Positron emission tomographic studies of aging and Alzheimer disease.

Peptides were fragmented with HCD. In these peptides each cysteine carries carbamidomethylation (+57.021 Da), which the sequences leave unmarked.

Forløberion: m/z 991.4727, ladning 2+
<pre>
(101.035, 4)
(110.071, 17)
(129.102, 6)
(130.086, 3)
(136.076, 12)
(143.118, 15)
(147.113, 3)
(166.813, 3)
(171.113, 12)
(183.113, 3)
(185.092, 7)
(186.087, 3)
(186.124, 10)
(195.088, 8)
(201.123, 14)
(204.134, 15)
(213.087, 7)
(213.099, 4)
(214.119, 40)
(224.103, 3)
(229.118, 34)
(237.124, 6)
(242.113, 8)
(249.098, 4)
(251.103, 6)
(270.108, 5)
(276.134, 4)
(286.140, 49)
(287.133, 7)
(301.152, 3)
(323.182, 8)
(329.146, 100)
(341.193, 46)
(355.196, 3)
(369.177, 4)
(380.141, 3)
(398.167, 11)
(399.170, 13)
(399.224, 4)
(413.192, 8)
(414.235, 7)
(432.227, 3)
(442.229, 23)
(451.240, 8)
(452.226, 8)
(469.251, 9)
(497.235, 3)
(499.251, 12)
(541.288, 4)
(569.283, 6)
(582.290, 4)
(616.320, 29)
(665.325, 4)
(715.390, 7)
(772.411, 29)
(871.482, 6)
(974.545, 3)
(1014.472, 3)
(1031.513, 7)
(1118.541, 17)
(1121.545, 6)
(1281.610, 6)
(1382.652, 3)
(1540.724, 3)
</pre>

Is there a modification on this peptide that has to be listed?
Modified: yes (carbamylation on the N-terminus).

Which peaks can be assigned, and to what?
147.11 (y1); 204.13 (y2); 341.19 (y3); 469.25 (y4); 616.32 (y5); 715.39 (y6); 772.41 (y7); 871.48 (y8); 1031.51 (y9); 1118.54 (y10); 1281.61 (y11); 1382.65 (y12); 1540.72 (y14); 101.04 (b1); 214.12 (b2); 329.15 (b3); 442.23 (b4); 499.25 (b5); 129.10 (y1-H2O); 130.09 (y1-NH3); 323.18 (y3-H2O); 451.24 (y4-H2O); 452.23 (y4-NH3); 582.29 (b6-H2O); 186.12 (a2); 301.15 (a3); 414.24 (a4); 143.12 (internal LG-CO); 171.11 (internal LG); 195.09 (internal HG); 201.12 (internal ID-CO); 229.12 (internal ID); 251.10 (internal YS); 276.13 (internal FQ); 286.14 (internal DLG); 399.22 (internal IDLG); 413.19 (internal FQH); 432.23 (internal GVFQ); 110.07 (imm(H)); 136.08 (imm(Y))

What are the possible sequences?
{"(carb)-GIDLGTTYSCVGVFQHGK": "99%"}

In this study the positron emission tomographic (PET)-18F-2-deoxy-2-fluoro-D-glucose (FDG) technique was used to study both normal aging and senile dementia. The results derived from 15 young normal subjects (mean age, 26 +/- 5 years) and 22 elderly normal subjects (mean age, 66 +/- 7 years) failed to indicate significant metabolic changes associated with age. A group of 24 patients with senile dementia (mean age, 73 +/- 7 years) showed consistent diminutions in regional glucose use relative to the elderly normals. Across all brain regions the diminutions were 17%-24%. There were also significant correlations between the measures of glucose use and the measures of cognitive functioning. Discriminant function classification analysis results indicate that better than 80% classification accuracy can be achieved for individual PET measures. These data suggest a possible future diagnostic use of PET in senile dementia.